eighteen. The young men with whom they talked so passionately and sang so lustily and
camped under the trees in such freedom wanted, of course, the love connexion. The girls
were doubtful, but then the thing was so much talked about, it was supposed to be so
important. And the men were so humble and craving. Why couldn't a girl be queenly, and
give the gift of herself?


So they had given the gift of themselves, each to the youth with whom she had the most
subtle and intimate arguments. The arguments, the discussions were the great thing: the
love-making and connexion were only a sort of primitive reversion and a bit of an
anti-climax. One was less in love with the boy afterwards, and a little inclined to hate
him, as if he had trespassed on one's privacy and inner freedom. For, of course, being a
girl, one's whole dignity and meaning in life consisted in the achievement of an absolute,
a perfect, a pure and noble freedom. What else did a girl's life mean? To shake off the
old and sordid connexions and subjections.


And however one might sentimentalize it, this sex business was one of the most ancient,
sordid connexions and subjections. Poets who glorified it were mostly men. Women had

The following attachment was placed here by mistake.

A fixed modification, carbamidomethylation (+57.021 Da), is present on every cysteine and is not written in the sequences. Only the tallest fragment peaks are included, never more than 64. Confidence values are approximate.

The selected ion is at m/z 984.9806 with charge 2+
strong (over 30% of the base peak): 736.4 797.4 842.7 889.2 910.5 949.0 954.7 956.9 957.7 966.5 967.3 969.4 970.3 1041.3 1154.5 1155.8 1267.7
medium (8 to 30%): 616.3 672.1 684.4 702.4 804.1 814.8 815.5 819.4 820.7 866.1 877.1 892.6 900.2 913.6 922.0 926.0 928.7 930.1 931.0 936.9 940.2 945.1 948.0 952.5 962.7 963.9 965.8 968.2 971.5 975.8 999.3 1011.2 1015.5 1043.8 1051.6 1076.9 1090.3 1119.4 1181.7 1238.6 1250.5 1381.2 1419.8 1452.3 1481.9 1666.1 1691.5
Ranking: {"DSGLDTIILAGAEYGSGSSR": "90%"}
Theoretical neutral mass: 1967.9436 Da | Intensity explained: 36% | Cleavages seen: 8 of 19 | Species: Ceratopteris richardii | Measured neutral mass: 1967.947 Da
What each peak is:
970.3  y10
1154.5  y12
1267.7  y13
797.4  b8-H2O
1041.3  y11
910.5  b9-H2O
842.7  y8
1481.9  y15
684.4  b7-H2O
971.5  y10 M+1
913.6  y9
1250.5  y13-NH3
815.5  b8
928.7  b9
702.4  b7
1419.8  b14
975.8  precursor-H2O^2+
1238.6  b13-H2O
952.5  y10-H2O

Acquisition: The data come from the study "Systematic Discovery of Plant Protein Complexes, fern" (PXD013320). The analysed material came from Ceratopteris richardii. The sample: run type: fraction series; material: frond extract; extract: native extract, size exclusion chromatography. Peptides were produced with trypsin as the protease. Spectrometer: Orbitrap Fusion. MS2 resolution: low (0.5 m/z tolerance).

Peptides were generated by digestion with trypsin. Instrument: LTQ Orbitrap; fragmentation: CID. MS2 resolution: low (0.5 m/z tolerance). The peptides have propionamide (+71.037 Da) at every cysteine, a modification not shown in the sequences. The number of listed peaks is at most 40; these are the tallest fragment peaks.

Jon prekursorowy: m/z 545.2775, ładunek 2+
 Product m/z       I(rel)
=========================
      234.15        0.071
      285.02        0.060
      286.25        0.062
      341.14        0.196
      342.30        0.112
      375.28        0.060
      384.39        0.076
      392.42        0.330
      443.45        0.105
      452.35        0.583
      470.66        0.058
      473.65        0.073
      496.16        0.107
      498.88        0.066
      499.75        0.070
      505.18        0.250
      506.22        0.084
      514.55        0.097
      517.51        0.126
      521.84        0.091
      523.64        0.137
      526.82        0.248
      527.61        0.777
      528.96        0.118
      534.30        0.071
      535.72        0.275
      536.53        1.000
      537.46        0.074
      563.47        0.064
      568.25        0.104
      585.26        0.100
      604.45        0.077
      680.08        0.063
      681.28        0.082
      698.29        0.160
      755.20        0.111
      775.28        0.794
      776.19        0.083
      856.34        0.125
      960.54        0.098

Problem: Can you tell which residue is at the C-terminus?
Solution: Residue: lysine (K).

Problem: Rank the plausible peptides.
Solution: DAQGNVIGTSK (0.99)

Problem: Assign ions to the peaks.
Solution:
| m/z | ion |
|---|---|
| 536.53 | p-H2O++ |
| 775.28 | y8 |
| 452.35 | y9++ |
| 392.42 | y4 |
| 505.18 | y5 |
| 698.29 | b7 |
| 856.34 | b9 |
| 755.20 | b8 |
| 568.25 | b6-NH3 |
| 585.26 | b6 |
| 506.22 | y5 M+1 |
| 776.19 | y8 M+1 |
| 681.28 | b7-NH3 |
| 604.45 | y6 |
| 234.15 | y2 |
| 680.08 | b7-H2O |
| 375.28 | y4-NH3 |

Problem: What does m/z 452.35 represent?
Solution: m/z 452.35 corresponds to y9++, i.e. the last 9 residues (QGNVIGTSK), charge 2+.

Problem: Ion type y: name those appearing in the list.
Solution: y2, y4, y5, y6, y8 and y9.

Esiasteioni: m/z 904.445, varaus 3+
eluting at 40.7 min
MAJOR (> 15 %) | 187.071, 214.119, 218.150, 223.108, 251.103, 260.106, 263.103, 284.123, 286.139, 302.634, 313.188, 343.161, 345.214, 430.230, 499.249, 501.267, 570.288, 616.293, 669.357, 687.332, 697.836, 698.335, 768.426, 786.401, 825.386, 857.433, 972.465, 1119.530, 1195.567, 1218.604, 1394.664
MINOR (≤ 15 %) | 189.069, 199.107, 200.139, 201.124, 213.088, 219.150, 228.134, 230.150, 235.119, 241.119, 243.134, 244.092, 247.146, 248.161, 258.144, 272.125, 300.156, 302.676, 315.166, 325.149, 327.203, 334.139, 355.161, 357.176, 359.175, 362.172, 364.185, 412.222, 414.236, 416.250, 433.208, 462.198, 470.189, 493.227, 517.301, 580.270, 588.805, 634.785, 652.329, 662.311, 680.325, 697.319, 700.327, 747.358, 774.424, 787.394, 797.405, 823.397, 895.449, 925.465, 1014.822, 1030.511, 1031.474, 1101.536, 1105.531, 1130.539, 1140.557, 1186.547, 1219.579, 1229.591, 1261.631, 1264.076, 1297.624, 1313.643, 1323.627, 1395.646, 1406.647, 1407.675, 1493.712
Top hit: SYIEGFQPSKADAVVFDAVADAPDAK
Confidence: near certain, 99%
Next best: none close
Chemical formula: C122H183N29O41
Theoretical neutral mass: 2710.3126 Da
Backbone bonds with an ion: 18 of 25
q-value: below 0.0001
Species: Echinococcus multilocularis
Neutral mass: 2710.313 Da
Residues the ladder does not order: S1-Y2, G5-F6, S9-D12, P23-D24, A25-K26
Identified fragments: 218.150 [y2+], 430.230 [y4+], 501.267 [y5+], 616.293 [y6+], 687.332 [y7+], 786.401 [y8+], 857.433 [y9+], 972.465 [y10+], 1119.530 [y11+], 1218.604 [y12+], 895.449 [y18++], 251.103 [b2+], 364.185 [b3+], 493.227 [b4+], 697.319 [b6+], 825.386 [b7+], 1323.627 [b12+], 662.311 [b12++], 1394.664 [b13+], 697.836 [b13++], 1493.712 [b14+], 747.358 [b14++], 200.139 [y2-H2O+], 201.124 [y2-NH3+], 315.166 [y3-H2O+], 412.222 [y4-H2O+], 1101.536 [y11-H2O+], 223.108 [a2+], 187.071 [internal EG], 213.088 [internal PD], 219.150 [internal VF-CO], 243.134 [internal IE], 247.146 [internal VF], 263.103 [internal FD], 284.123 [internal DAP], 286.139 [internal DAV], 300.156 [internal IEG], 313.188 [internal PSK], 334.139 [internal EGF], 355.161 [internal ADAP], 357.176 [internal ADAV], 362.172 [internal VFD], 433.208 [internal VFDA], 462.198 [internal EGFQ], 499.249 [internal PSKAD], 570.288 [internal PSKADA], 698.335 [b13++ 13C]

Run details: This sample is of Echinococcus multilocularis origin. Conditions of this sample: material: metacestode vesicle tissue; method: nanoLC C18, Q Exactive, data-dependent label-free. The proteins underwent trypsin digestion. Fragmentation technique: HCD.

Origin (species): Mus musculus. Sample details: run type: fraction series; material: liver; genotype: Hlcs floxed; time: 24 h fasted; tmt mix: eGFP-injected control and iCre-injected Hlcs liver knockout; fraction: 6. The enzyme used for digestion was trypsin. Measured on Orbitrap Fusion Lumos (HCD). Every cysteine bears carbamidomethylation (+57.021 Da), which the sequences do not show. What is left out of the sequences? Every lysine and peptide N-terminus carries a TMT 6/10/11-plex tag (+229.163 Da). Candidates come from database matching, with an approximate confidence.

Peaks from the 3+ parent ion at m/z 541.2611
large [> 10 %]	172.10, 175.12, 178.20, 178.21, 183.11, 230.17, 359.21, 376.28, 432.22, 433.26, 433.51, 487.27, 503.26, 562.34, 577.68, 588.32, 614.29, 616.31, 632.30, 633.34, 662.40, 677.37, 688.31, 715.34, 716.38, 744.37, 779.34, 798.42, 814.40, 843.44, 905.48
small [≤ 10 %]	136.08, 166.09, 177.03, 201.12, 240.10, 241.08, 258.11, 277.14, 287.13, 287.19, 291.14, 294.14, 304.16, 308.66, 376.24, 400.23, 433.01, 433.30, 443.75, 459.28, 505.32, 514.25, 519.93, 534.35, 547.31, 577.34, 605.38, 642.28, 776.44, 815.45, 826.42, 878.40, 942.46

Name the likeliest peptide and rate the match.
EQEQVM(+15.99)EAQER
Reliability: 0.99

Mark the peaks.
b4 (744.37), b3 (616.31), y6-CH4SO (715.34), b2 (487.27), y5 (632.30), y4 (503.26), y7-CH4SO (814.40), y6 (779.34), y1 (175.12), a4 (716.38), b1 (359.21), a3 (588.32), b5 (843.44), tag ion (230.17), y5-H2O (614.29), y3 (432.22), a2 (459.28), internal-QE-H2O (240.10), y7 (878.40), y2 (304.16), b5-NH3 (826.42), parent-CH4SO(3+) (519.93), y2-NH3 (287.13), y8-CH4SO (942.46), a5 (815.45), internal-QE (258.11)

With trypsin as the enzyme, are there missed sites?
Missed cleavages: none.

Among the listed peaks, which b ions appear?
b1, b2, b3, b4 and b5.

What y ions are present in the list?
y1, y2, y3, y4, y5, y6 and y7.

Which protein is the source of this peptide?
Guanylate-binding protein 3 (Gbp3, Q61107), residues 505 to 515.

always known there was something better, something higher. And now they knew it more
definitely than ever. The beautiful pure freedom of a woman was infinitely more wonderful
than any sexual love. The only unfortunate thing was that men lagged so far behind women
in the matter. They insisted on the sex thing like dogs.


And a woman had to yield. A man was like a child with his appetites. A woman had to
yield him what he wanted, or like a child he would probably turn nasty and flounce away
and spoil what was a very pleasant connexion. But a woman could yield to a man without
yielding her inner, free self. That the poets and talkers about sex did not seem to have
taken sufficiently into account. A woman could take a man without really giving herself
away. Certainly she could take him without giving herself into his power. Rather she could
use this sex thing to have power over him. For she only had to hold herself back in sexual
intercourse, and let him finish and expend himself without herself coming to the crisis:
and then she could prolong the connexion and achieve her orgasm and her crisis while he
was merely her tool.


Both sisters had had their love experience by the time the war came, and they were